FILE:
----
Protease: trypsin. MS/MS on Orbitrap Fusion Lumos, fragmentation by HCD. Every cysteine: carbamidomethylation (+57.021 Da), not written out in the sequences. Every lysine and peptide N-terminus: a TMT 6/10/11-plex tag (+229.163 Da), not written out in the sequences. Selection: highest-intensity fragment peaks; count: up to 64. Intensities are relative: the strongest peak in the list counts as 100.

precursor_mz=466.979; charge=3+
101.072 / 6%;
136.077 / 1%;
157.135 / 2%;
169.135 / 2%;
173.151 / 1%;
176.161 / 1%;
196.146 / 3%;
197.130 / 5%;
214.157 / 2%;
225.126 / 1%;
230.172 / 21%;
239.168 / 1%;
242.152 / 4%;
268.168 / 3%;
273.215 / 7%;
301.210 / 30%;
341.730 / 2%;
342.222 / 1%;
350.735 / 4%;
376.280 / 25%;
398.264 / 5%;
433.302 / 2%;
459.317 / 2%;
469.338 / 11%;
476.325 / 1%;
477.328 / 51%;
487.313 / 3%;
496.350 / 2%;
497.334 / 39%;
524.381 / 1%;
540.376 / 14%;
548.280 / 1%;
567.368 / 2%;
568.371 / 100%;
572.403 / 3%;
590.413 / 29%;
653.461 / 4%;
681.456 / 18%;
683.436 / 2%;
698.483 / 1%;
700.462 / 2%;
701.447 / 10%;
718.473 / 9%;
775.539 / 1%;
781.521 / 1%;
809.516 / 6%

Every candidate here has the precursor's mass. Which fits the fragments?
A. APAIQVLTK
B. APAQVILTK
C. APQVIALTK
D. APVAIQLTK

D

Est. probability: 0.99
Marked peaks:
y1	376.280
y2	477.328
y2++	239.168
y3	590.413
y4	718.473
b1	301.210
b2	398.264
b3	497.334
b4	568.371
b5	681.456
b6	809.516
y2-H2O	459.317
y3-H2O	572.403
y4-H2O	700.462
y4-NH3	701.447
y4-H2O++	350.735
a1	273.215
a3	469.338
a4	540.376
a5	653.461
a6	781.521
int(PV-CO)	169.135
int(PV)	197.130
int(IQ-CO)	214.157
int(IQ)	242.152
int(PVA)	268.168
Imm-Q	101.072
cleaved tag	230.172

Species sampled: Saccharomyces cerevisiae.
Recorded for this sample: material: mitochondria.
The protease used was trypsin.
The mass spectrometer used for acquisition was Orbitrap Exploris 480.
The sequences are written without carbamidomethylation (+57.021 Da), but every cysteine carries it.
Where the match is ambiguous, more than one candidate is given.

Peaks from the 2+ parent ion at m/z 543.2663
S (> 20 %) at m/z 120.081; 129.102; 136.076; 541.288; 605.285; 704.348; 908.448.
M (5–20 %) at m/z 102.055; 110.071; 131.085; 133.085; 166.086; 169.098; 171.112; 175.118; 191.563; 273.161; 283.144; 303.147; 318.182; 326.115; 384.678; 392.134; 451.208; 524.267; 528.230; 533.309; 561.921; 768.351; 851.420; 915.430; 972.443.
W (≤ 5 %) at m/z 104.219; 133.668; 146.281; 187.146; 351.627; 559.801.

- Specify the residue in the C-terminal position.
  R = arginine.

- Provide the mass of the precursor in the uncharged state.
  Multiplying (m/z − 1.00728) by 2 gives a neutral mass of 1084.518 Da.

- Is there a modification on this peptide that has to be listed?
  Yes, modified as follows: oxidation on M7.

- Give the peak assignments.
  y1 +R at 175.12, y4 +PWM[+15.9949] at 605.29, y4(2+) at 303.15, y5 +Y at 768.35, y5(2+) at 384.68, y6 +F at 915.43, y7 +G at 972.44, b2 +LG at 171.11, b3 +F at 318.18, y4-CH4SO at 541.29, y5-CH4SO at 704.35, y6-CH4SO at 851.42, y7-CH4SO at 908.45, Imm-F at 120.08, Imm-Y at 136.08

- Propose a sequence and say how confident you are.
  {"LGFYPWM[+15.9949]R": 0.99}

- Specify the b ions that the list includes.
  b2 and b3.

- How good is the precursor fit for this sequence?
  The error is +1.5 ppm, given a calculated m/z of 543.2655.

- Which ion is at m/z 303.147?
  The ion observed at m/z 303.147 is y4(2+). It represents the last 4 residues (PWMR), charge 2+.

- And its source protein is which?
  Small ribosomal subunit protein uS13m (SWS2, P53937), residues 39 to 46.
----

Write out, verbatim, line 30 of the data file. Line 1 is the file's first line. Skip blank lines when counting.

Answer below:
496.350 / 2%;